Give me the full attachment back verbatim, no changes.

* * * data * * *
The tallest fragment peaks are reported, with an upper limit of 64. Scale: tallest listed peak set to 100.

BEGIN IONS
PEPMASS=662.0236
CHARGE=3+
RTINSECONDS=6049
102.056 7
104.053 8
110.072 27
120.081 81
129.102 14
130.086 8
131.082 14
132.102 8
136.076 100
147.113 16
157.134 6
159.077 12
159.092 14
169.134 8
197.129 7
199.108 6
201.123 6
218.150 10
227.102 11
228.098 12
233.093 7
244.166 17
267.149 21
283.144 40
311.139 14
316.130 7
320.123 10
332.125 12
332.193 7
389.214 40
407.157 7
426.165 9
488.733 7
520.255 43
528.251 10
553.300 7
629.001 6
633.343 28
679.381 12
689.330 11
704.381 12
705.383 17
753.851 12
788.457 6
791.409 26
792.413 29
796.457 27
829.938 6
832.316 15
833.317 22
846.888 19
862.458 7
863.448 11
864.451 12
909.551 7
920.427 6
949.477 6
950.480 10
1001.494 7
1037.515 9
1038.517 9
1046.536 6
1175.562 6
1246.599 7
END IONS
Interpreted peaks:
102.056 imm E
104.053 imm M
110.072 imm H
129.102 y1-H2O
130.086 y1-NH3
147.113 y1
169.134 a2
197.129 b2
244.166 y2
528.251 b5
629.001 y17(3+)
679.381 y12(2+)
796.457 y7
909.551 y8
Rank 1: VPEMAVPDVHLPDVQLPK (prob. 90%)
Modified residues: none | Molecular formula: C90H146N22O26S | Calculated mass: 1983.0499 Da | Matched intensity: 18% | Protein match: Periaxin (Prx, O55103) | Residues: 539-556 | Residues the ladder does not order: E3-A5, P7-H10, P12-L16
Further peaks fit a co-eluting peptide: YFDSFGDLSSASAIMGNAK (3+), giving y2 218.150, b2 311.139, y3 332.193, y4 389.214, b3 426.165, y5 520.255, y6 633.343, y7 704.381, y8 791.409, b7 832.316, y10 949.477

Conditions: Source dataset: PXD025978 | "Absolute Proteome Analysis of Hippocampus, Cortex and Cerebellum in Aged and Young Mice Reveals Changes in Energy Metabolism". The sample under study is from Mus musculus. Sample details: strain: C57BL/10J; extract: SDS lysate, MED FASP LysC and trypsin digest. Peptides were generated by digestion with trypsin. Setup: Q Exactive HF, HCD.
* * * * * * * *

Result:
The tallest fragment peaks are reported, with an upper limit of 64. Scale: tallest listed peak set to 100.

BEGIN IONS
PEPMASS=662.0236
CHARGE=3+
RTINSECONDS=6049
102.056 7
104.053 8
110.072 27
120.081 81
129.102 14
130.086 8
131.082 14
132.102 8
136.076 100
147.113 16
157.134 6
159.077 12
159.092 14
169.134 8
197.129 7
199.108 6
201.123 6
218.150 10
227.102 11
228.098 12
233.093 7
244.166 17
267.149 21
283.144 40
311.139 14
316.130 7
320.123 10
332.125 12
332.193 7
389.214 40
407.157 7
426.165 9
488.733 7
520.255 43
528.251 10
553.300 7
629.001 6
633.343 28
679.381 12
689.330 11
704.381 12
705.383 17
753.851 12
788.457 6
791.409 26
792.413 29
796.457 27
829.938 6
832.316 15
833.317 22
846.888 19
862.458 7
863.448 11
864.451 12
909.551 7
920.427 6
949.477 6
950.480 10
1001.494 7
1037.515 9
1038.517 9
1046.536 6
1175.562 6
1246.599 7
END IONS
Interpreted peaks:
102.056 imm E
104.053 imm M
110.072 imm H
129.102 y1-H2O
130.086 y1-NH3
147.113 y1
169.134 a2
197.129 b2
244.166 y2
528.251 b5
629.001 y17(3+)
679.381 y12(2+)
796.457 y7
909.551 y8
Rank 1: VPEMAVPDVHLPDVQLPK (prob. 90%)
Modified residues: none | Molecular formula: C90H146N22O26S | Calculated mass: 1983.0499 Da | Matched intensity: 18% | Protein match: Periaxin (Prx, O55103) | Residues: 539-556 | Residues the ladder does not order: E3-A5, P7-H10, P12-L16
Further peaks fit a co-eluting peptide: YFDSFGDLSSASAIMGNAK (3+), giving y2 218.150, b2 311.139, y3 332.193, y4 389.214, b3 426.165, y5 520.255, y6 633.343, y7 704.381, y8 791.409, b7 832.316, y10 949.477

Conditions: Source dataset: PXD025978 | "Absolute Proteome Analysis of Hippocampus, Cortex and Cerebellum in Aged and Young Mice Reveals Changes in Energy Metabolism". The sample under study is from Mus musculus. Sample details: strain: C57BL/10J; extract: SDS lysate, MED FASP LysC and trypsin digest. Peptides were generated by digestion with trypsin. Setup: Q Exactive HF, HCD.